Of interest in Baltimore and any American city: a new IFC documentary on one of the pioneers of modern urban planning, “Citizen Jane: Battle for the City,” is being released tomorrow.
In it, Jane Jacobs herself talks about the ideas behind her seminal 1961 book “The Death and Life of Great American Cities.” The film recounts Jacobs’ David-and-Goliath fight to prevent the destruction of revered New York neighborhoods like Greenwich Village, SoHo, Chinatown and Little Italy.
And it offers a portrait not just of neighborhood-noodge-turned-urban-expert Jacobs, who died in 2006, but of her arch-nemesis Robert Moses.
“The scabrous New York power broker and construction czar who, in the years after World War II, transformed the city by gutting its poorer sections and erecting miles of concrete-slab housing projects and snaking superhighways,” is how the promotional material distributed for the film describes Moses.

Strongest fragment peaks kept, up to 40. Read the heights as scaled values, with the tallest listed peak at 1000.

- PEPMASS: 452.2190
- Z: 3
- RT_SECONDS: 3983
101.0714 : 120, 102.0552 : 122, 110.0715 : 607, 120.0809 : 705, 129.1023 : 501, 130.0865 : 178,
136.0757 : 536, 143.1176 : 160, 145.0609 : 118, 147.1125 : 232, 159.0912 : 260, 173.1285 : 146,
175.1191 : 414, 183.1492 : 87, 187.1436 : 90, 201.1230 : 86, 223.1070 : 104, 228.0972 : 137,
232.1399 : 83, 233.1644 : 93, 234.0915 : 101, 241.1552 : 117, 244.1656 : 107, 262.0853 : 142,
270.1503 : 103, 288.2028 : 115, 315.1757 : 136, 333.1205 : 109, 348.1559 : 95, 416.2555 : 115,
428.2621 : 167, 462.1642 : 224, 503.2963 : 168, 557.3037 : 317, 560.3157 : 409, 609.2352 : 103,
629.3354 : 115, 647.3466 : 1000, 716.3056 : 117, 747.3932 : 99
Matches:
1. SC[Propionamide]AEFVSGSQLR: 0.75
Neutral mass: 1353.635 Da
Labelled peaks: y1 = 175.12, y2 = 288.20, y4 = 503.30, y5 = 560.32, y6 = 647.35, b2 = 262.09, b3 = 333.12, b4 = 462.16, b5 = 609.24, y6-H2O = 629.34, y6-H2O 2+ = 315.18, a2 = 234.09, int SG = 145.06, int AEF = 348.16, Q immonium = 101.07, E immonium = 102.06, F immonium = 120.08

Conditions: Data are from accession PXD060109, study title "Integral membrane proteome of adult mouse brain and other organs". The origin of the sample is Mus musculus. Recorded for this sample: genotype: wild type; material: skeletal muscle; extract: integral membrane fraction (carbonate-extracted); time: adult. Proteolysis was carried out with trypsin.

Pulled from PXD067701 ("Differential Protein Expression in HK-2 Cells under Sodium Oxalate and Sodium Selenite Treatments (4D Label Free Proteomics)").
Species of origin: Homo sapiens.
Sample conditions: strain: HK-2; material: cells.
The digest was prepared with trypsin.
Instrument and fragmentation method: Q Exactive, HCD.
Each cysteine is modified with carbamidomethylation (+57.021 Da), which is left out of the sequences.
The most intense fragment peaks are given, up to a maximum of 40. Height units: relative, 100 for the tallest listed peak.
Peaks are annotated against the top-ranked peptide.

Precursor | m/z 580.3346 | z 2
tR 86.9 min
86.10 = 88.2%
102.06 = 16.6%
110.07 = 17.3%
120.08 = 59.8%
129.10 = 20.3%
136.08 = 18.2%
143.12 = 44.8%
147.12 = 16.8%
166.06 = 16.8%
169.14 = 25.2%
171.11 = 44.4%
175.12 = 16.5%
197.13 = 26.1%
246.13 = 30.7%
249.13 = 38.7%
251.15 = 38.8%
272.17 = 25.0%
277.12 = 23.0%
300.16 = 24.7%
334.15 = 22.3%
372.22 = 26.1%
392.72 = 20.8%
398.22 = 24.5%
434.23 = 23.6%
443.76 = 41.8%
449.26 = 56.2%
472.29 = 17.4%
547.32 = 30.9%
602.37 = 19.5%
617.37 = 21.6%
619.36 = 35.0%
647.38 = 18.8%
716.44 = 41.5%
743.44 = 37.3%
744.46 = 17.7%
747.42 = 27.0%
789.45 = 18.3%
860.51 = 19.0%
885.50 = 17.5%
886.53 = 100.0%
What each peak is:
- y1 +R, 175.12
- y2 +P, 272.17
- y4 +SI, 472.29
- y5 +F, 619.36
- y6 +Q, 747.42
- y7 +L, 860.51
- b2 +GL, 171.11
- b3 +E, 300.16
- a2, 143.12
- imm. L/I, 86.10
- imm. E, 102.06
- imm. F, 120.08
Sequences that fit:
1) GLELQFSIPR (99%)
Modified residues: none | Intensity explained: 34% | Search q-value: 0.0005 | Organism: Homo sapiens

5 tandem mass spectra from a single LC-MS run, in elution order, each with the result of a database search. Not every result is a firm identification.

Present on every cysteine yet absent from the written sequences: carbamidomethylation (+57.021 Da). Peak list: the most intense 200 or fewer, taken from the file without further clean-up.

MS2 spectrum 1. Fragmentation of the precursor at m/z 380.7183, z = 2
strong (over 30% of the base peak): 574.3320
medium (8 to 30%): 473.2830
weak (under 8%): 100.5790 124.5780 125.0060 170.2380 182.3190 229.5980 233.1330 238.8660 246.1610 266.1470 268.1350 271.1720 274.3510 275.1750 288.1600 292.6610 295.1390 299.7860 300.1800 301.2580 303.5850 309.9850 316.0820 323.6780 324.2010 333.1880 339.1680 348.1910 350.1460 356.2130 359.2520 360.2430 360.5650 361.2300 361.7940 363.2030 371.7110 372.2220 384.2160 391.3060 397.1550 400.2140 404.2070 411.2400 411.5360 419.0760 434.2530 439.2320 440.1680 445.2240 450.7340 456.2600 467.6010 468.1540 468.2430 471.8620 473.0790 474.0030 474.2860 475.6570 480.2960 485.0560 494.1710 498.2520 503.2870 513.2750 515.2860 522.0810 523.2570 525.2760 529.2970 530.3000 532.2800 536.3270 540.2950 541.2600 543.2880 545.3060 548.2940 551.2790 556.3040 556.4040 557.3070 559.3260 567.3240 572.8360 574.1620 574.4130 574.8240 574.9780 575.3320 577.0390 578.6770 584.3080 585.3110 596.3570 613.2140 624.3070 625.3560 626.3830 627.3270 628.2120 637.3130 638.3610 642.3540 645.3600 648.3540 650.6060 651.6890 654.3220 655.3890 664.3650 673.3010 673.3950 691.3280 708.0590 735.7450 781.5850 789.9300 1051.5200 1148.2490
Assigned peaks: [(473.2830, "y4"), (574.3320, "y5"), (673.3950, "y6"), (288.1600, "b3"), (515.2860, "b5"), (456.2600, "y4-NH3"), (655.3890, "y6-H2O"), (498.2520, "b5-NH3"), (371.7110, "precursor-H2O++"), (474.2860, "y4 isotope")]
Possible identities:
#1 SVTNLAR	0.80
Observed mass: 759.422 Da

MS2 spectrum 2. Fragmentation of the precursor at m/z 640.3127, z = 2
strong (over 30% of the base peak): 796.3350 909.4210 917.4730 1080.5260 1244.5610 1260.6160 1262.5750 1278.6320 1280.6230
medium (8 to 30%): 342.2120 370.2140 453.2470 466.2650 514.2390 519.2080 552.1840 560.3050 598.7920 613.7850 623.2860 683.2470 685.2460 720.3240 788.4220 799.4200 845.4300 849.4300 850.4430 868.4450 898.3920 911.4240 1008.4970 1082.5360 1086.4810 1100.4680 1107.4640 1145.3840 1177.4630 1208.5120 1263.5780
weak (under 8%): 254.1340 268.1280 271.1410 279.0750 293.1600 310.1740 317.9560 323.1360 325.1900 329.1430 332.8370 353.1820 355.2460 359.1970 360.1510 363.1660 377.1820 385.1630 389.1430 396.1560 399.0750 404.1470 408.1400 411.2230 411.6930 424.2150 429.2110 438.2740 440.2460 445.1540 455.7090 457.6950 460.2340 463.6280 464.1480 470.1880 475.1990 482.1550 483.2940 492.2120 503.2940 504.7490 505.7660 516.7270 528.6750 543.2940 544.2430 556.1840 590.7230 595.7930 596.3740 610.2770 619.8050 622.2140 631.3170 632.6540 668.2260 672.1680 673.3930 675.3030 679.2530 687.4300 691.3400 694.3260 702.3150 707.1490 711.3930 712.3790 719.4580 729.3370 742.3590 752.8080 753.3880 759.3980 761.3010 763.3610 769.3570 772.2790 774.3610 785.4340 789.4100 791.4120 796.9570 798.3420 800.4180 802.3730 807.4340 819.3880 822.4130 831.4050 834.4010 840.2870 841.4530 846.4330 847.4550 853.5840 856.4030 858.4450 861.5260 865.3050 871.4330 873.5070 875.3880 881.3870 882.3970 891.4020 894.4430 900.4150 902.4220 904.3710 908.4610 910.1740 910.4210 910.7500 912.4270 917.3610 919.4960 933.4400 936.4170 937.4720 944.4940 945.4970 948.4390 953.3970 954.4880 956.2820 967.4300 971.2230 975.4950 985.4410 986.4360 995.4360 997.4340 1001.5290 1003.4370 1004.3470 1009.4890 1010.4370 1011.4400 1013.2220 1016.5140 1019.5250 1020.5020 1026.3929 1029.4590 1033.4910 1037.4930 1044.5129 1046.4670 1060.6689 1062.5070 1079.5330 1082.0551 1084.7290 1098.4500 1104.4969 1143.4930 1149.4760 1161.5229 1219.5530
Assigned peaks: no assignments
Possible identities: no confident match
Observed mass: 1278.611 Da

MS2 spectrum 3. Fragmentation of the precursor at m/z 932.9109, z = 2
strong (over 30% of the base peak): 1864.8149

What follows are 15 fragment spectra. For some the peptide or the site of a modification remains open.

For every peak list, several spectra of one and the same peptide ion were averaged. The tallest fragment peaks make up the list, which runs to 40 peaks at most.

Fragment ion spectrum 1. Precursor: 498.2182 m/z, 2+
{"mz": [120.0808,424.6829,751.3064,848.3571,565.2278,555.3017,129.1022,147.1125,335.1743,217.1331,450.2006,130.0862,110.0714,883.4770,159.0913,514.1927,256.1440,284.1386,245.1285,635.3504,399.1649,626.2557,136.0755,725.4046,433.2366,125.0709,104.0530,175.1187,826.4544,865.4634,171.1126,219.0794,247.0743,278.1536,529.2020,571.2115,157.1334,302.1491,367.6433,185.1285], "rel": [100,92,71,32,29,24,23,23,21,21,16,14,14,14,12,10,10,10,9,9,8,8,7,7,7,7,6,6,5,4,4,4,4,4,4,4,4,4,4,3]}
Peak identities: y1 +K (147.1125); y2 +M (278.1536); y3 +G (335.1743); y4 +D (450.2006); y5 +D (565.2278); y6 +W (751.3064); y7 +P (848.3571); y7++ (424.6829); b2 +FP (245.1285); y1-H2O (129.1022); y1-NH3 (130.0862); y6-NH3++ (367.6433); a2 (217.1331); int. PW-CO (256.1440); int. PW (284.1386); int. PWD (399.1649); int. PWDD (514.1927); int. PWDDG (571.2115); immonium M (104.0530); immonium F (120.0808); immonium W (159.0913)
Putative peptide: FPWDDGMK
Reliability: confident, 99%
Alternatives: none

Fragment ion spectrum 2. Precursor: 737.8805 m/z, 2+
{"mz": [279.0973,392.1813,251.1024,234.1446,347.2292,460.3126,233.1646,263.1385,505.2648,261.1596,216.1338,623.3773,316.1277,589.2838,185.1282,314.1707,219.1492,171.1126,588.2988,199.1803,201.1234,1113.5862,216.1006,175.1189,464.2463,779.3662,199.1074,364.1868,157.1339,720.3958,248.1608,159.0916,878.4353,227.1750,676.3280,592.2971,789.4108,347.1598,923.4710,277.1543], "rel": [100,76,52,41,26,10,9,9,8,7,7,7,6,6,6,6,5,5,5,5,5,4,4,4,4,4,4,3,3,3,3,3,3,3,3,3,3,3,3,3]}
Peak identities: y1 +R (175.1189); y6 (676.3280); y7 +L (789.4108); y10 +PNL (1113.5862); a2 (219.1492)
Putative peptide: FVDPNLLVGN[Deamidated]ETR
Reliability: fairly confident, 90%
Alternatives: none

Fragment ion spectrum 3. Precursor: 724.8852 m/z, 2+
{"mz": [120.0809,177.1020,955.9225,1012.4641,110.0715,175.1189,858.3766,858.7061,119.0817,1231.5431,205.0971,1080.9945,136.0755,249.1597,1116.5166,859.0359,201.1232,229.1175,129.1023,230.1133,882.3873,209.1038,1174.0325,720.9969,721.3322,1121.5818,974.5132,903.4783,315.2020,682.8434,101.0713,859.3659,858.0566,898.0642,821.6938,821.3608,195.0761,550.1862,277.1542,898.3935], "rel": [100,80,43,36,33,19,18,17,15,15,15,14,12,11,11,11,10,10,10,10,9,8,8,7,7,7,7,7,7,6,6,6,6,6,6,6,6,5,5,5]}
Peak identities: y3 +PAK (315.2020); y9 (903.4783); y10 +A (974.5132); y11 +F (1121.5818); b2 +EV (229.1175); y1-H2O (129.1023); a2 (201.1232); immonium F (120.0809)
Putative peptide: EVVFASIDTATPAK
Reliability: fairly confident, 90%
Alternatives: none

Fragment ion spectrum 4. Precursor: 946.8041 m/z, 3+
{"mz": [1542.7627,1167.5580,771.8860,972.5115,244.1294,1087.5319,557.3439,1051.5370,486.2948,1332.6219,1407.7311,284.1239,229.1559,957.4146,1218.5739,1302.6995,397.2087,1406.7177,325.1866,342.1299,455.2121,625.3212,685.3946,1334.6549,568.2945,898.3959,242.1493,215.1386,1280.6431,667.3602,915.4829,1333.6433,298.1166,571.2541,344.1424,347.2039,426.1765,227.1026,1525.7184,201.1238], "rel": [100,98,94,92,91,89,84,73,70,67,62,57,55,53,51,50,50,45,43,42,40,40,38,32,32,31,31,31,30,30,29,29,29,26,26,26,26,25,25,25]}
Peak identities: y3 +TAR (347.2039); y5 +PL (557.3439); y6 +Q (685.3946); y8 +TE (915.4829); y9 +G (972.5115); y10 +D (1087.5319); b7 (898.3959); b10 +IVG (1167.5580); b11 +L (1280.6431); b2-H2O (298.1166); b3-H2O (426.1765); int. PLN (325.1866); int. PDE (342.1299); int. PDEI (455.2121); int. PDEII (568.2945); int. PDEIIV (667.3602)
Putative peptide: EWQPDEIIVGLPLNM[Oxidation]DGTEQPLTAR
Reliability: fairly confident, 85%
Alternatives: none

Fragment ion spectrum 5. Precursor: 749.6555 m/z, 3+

The producers promise Citizen Jane will resonate with modern city dwellers, “especially as we grapple with a president who has announced plans to scale back on programs that are integral to well-being of cities.”
“This is a film about our urban past and our urban future,” director Matt Tyrnauer said in November. “Jacobs’s ideas about healthy, just, and vibrant cities being planned and empowered from the bottom up are very important today, when discredited top-down planning is still destroying cities and lives all around the world.”